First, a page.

The Mill on the Floss | Study Guide

George Eliot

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The Mill on the Floss | Book 3, Chapters 7–9 : The Downfall | Summary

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Summary

Chapter 7: How a Hen Takes to Stratagem

Mr. Tulliver begins to recover, and Dorlcote Mill is on the market. Mr. Deane is thinking that his firm, Guest & Co., might buy it, since it has always done good business and might be improved by adding steam power; he could then hire Mr. Tulliver back as the manager. He is worried, however, that Mr. Wakem might take a notion of buying the property himself. He must mention all of this to Mrs. Tulliver, since he arrives one day to inspect the property. Mr. Deane also finds Tom a temporary job in a warehouse and helps him get evening lessons in bookkeeping.

Mrs. Tulliver now conceives a plan to speak to Mr. Wakem and mentions it to her brothers-in-law, Mr. Glegg and Mr. Deane, who tell her emphatically to steer clear of the lawyer. Nonetheless, she visits him in his office and asks him not to buy the mill. This is a surprise to Mr. Wakem, who had not thought of it, and he learns from Mrs. Tulliver that Guest & Co. is considering its purchase. While Mr. Wakem does not return Mr. Tulliver's enduring hatred and has simply been besting him at business, he has been irritated by Mr. Tulliver's continual insults. He now has two good reasons to buy the mill: first, it is a good investment and he will prevail over Guest & Co., a friendly rival. Second, buying the mill and keeping Mr. Tulliver on as the manager will mortify his old enemy.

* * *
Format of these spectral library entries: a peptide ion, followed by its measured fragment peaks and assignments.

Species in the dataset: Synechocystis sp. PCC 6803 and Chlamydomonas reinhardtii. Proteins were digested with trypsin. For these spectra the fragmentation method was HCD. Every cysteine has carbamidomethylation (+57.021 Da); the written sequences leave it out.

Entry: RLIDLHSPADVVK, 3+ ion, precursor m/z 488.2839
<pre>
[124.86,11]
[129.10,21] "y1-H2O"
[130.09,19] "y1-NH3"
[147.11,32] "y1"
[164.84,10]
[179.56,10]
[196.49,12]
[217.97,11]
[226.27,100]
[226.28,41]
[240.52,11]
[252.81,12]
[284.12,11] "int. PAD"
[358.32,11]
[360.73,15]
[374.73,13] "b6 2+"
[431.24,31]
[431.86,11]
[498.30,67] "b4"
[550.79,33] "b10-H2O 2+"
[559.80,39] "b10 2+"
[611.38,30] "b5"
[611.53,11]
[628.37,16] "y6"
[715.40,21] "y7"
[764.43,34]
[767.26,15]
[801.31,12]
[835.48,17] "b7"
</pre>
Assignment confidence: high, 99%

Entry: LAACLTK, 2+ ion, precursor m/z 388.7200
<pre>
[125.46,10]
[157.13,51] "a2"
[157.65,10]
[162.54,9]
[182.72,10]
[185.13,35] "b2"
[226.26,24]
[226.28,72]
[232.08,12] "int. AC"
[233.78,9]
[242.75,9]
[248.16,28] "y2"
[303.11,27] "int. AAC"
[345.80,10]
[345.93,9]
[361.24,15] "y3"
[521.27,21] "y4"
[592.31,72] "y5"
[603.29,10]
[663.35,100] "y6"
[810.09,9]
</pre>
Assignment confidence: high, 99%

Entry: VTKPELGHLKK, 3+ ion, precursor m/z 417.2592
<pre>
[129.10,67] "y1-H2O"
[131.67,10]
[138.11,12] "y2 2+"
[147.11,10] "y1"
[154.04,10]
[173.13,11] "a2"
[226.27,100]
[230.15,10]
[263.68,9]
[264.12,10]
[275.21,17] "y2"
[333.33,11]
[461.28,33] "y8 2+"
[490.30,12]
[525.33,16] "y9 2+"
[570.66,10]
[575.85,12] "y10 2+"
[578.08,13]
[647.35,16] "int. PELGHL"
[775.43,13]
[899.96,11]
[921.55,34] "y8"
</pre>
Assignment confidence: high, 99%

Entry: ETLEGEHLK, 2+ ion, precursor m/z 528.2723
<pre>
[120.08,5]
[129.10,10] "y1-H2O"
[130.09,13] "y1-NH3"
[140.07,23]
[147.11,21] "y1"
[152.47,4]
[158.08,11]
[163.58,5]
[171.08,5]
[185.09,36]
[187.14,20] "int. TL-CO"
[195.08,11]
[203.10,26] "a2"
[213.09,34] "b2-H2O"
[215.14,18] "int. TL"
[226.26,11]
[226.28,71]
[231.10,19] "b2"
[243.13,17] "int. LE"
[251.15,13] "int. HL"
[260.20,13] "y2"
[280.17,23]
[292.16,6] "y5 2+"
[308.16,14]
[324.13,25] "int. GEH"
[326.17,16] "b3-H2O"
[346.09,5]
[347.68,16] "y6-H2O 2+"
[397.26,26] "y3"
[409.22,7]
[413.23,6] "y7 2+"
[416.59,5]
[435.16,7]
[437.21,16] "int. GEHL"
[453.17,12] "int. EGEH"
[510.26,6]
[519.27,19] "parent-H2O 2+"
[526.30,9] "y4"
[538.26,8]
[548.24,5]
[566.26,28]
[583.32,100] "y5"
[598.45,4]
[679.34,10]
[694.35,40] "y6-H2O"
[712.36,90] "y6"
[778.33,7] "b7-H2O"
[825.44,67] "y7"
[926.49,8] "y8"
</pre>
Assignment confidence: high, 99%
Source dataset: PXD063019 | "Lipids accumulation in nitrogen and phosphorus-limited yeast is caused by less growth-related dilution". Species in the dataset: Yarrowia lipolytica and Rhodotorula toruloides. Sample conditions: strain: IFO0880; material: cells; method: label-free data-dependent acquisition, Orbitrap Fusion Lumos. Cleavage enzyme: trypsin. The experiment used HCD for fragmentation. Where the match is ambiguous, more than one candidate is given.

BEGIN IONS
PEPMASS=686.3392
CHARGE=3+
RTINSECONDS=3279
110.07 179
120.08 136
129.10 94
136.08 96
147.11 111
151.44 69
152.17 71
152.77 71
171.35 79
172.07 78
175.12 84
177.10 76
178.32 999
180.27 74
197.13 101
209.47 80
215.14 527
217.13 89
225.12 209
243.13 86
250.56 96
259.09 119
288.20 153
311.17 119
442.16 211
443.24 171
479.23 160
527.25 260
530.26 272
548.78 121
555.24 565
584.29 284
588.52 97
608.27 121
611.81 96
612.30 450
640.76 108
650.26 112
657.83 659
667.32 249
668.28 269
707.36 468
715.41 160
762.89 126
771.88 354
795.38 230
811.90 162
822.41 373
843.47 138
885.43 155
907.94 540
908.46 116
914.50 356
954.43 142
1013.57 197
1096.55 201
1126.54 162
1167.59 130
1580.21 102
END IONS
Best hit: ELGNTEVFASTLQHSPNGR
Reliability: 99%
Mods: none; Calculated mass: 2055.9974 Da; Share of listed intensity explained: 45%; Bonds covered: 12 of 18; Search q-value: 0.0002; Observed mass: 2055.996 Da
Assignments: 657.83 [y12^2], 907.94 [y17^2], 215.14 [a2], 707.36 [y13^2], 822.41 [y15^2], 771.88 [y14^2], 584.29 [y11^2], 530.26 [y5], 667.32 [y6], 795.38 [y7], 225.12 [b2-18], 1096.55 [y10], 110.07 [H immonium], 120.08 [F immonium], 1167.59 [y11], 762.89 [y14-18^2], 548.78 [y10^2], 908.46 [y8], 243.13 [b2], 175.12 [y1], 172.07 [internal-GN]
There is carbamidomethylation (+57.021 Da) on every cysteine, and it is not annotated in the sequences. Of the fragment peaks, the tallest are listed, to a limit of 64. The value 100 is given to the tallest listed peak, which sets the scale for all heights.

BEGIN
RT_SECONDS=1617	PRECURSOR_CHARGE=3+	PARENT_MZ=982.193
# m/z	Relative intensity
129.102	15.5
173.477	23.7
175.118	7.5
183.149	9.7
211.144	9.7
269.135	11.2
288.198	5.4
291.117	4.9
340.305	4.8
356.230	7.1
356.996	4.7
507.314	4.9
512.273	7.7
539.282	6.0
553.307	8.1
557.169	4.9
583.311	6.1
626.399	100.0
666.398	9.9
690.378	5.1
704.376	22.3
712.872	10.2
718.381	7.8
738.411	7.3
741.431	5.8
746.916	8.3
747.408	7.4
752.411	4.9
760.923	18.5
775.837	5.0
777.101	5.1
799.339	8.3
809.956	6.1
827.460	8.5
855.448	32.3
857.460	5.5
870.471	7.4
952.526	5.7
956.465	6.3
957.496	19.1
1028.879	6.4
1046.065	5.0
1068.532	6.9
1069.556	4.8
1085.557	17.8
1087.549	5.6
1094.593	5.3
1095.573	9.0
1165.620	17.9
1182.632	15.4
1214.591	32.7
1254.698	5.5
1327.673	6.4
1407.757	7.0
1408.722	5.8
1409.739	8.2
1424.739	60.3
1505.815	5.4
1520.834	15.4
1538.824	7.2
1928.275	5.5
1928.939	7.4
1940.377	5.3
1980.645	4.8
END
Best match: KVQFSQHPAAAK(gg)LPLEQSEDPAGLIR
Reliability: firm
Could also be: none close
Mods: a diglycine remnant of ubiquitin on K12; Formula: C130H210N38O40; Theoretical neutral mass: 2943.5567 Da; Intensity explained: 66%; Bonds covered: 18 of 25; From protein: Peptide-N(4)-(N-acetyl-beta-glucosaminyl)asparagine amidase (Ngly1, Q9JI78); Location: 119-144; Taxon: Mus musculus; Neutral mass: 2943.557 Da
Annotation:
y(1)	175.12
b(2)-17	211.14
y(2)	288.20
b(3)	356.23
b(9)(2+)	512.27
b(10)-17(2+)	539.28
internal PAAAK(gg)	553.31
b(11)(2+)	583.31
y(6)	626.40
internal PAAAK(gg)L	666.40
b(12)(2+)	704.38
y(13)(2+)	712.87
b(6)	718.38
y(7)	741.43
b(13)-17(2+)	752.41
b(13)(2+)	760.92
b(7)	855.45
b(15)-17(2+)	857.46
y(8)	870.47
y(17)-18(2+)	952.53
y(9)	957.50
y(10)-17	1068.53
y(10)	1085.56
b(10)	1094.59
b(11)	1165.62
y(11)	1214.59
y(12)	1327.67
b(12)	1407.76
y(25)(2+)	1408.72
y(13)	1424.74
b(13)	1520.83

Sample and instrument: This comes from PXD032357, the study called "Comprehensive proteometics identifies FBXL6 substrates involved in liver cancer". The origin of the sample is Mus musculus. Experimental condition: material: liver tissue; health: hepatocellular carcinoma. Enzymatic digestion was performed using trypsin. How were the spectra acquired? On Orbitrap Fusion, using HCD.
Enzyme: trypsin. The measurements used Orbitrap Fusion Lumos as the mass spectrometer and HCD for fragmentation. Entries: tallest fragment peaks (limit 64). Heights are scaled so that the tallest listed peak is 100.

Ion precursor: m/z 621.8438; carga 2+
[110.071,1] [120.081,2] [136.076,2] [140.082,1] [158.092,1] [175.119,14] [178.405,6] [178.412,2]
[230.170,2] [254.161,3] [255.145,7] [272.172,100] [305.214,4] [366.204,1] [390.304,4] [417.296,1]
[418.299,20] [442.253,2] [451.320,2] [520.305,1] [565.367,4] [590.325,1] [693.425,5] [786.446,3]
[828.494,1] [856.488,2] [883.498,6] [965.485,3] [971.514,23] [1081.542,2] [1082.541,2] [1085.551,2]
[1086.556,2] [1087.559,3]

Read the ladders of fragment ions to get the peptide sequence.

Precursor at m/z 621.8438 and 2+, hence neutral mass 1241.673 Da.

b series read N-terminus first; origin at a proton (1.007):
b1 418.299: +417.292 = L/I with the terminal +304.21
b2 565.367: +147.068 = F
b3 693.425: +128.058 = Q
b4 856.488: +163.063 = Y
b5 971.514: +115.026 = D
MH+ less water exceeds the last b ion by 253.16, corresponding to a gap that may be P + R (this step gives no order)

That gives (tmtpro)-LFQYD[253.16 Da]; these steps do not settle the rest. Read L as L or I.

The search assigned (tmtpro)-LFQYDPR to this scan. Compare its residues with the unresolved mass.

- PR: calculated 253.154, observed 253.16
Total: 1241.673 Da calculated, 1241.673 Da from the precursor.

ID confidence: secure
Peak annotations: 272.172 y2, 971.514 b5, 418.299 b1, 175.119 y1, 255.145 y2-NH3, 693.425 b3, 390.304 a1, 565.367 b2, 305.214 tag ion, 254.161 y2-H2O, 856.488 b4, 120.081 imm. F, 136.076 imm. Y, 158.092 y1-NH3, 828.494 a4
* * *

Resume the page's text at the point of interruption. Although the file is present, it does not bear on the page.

Chapter 8: Daylight on the Wreck

In January the family is discussing Mr. Wakem's offer to hire Mr. Tulliver to manage the mill, should he recover, since the lawyer has now purchased the property. The Dodsons, particularly Mrs. Glegg, feel that Mr. Tulliver should humble himself and do what he can so that his wife's family doesn't have to step in and help again. Mr. Tulliver finally comes downstairs to resume his life, but he has lost a sense of how much time has passed since he first received the letter from his lawyer, Mr. Gore. He now learns he is a bankrupt and that everything has been "sold up." Mr. Tulliver offers an apology to his wife, but she says nothing to make him feel better. Rather, when he says he'd like to make amends, she suggests he allow the family to stay in place, even though Mr. Wakem now owns everything. He immediately agrees and says, "this world's too many for me ... it's no use standing up for anything now." Tom doesn't agree with the family that his father should buckle under Mr. Wakem, but Mr. Tulliver tells Tom to "say no more."

Chapter 9: An Item Added to the Family Register

The Tullivers had held the land and the mill for generations, the narrator says, which is a strong reason for Mr. Tulliver to keep his promise to his wife: "He couldn't bear to think of himself living on any other spot than this, where he knew the sound of every gate and door, and felt that the shape and color of every roof and weather-stain and broken hillock was good." He mentions to Luke the miller that "when the mill changes hands the river gets angry." When Mr. Tulliver comes indoors he tells his son to get the Bible. He commands Tom to write that his father has agreed to work honestly for Mr. Wakem so he can die in his old home but that he wishes "evil may befall him." He charges Tom to write his own version of what Mr. Wakem did to his father and to make him and his family "feel it, if ever the day comes." Tom gladly follows his father's orders.